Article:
MEXICO CITY — The leaders of Mexico and three Central American nations called Monday for a review of anti-drug policies after two US states voted to legalize marijuana.

The presidents of Mexico, Honduras, Costa Rica and Belize called on the United Nations to hold a special session by 2015 to examine the "successes and limits" of current strategies against drug trafficking.

In a joint declaration read by Mexican President Felipe Calderon, the leaders asked the Organization of American States (OAS) to draft a report on the impact of last week's referenda in the US states of Colorado and Washington.

The leaders said it was "necessary to analyze in depth the public policy and health implications" for their nations following "local and state processes under way in some countries of our continent to allow the legal production, consumption and distribution of marijuana."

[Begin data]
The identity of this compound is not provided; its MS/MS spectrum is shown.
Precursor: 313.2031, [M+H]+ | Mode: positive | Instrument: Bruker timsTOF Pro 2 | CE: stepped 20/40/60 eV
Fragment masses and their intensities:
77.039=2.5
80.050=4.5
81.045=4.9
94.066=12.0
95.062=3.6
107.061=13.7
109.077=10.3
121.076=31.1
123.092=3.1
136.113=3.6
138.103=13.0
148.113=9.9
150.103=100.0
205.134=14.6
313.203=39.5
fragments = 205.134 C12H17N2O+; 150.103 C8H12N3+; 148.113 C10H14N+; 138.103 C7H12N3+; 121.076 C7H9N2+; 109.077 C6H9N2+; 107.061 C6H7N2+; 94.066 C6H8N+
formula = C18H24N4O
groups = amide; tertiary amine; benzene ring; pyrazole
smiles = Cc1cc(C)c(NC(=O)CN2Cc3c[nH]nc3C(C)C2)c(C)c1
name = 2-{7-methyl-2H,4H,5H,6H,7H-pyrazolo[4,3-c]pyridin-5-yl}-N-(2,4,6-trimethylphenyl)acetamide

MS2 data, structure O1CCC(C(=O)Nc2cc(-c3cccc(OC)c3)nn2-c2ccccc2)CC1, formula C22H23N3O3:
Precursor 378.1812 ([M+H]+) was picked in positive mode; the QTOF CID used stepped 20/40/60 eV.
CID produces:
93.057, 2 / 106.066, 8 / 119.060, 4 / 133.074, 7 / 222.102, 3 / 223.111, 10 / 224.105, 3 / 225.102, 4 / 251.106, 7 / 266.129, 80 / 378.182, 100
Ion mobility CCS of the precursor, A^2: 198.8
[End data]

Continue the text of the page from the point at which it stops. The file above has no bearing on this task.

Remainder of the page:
The legalization moves, according to the declaration read by Calderon, "represent a paradigm change in these entities with respect to the current international system."

Elsewhere in the region, Uruguay's congress is debating a government-backed bill to allow the state to regulate the distribution and sale of marijuana. Guatemalan President Otto Perez has backed the decriminalization of pot.

Analysts say Calderon's decision to deploy troops to combat drug cartels in 2006 has backfired. More than 60,000 people have been killed since then in a brutal turf war between the country's gangs.

According to US government figures, some 90 percent of the cocaine and other drugs sent from South America to the United States passes through or is stored in Central America, helping make it one of the world's most violent regions.

Calderon read the declaration after talks in Mexico City with Costa Rican President Laura Chinchilla, Honduran President Porfirio Lobo, and Belize's Prime Minister Dean Barrow.